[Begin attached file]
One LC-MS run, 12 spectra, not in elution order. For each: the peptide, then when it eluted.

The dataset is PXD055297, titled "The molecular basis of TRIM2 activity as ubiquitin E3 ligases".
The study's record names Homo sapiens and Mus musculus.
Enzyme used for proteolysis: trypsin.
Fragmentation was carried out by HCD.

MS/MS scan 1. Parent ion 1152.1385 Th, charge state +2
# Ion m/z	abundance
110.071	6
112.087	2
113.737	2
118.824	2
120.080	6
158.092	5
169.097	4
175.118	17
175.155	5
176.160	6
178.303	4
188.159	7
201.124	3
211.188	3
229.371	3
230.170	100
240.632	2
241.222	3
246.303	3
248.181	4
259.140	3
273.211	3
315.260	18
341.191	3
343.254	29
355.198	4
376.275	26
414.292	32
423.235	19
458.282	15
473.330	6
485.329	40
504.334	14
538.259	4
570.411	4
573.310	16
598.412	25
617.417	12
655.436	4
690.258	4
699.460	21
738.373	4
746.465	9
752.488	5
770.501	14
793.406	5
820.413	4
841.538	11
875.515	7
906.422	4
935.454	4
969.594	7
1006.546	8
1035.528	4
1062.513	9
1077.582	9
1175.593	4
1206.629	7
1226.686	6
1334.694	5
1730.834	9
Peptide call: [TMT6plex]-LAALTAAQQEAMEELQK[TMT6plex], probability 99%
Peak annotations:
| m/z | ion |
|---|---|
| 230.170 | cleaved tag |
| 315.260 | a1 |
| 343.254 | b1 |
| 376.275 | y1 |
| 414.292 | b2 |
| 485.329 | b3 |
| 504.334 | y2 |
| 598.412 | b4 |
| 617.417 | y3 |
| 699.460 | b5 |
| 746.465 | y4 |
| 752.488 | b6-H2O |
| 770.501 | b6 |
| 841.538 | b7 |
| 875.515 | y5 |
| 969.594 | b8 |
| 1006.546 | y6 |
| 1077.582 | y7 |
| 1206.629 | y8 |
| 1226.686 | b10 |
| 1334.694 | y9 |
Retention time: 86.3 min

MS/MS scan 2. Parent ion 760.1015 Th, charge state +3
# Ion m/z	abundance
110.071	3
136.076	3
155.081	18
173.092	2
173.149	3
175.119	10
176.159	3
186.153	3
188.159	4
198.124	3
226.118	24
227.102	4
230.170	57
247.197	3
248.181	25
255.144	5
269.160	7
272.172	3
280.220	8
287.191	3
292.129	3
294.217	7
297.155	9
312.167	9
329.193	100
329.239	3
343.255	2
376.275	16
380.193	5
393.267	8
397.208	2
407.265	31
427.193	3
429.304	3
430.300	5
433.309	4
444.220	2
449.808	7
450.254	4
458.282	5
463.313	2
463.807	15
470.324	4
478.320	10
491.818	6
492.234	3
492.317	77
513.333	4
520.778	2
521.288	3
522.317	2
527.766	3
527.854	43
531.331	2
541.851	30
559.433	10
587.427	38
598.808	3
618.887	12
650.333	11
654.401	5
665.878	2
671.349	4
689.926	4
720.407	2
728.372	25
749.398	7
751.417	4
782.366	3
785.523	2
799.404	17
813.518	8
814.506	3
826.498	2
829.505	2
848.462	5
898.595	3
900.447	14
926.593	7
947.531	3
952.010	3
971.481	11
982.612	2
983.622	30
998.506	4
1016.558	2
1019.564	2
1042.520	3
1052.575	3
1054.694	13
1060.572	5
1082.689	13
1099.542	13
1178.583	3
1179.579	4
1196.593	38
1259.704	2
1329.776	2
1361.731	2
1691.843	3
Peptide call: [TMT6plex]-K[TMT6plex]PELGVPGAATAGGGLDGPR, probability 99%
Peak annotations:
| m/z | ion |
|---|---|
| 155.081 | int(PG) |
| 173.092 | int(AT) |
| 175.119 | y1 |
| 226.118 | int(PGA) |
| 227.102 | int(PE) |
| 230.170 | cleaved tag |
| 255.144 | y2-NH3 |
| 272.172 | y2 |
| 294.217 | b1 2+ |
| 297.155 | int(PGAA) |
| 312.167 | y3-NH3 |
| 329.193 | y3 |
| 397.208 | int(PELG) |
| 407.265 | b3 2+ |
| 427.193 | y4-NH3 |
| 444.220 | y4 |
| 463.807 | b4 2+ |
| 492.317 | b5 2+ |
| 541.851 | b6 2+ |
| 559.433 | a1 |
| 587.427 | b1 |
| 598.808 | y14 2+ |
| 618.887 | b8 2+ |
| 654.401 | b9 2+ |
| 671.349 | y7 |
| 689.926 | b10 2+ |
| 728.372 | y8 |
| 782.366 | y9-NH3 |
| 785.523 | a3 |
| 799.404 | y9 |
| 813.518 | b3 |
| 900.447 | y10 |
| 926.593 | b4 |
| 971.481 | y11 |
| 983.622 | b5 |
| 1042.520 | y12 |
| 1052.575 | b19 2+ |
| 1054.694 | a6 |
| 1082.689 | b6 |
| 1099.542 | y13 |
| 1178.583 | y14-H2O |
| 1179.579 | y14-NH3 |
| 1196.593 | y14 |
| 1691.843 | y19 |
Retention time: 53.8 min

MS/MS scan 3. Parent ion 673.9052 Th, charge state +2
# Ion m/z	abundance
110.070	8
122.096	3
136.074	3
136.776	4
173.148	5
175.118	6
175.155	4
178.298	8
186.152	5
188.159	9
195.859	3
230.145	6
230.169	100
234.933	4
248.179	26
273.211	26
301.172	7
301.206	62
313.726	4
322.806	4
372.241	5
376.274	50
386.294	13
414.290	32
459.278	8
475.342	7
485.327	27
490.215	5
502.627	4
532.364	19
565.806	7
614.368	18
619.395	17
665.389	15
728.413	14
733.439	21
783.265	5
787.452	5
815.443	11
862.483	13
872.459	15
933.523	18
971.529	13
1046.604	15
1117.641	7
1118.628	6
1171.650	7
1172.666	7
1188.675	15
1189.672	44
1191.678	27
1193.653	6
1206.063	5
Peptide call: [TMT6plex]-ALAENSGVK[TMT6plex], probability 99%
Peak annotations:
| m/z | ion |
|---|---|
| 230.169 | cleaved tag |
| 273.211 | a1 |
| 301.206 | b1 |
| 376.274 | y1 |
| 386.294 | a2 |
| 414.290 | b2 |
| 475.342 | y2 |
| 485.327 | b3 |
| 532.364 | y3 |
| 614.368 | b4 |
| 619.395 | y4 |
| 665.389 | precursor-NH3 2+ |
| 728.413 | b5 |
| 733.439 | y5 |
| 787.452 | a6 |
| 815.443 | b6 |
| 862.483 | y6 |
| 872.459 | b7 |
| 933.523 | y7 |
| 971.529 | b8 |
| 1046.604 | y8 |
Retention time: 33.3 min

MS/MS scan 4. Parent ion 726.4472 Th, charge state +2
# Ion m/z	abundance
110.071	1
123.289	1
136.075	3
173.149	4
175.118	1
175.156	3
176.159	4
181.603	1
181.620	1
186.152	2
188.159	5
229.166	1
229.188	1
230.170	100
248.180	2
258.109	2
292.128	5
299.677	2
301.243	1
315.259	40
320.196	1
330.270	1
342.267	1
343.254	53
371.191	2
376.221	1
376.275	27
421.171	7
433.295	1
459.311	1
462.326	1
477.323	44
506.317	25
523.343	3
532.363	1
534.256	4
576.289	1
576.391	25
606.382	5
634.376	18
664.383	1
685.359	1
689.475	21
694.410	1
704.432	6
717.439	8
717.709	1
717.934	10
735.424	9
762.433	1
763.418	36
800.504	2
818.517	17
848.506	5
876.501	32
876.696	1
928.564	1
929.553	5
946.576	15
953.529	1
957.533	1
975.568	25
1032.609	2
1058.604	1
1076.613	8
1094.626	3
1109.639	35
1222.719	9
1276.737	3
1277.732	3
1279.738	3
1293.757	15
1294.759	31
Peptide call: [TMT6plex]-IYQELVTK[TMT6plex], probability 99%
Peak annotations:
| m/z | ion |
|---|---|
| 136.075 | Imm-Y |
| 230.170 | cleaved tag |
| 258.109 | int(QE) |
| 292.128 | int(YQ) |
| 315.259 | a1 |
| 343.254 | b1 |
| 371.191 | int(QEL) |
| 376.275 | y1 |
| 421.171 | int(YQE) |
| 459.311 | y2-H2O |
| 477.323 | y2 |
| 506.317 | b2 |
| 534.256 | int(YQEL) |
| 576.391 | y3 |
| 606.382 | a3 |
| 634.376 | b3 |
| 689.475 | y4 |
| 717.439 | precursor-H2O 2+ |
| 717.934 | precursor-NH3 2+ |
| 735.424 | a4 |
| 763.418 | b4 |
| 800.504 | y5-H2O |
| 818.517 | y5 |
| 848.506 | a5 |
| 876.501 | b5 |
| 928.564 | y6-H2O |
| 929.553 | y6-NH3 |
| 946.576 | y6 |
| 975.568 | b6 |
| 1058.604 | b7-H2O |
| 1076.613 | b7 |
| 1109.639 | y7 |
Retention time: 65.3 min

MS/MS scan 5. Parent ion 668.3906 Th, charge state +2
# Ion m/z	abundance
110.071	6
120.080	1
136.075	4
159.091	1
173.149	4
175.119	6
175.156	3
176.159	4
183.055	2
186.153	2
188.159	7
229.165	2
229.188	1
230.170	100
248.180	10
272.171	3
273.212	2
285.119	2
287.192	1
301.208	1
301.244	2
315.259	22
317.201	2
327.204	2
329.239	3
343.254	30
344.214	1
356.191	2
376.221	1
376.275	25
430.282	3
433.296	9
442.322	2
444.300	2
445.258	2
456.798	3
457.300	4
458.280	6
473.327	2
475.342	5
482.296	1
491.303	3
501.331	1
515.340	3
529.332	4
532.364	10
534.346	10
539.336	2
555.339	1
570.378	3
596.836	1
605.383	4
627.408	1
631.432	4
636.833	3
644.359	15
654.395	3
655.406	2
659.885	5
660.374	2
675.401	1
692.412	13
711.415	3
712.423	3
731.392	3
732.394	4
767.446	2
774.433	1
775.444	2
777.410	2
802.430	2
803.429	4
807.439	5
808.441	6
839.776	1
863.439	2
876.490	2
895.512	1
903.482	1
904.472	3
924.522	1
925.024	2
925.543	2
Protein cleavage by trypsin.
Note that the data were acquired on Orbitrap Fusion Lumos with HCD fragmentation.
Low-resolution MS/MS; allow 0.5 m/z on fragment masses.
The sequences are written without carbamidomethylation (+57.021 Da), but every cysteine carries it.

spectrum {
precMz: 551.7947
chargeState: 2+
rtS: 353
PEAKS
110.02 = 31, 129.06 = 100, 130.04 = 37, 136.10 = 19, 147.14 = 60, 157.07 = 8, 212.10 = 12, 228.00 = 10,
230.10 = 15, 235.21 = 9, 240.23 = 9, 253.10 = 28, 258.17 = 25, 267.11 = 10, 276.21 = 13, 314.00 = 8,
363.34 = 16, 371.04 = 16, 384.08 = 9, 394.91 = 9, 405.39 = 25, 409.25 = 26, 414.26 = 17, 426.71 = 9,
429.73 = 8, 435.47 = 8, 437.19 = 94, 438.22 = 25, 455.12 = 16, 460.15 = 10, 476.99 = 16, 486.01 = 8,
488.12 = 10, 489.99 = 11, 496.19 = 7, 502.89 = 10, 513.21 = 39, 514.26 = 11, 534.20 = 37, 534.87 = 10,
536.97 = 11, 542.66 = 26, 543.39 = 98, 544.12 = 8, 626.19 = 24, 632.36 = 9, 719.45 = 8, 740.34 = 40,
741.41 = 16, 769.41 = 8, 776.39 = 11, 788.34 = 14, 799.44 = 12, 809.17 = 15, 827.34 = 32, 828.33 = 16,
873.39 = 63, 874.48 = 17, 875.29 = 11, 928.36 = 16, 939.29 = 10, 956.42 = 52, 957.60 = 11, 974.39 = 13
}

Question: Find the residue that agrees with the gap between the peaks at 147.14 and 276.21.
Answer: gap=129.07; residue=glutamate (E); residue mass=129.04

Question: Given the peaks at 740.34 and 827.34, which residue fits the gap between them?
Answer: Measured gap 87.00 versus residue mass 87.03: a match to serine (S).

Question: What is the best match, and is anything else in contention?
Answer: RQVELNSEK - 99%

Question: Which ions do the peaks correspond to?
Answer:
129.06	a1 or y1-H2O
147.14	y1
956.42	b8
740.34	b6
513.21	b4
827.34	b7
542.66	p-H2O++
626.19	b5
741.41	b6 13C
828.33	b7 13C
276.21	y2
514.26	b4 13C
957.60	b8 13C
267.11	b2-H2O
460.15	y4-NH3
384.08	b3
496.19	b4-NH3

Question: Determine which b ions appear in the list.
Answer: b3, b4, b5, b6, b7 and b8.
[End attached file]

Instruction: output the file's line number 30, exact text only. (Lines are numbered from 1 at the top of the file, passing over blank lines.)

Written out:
315.260	18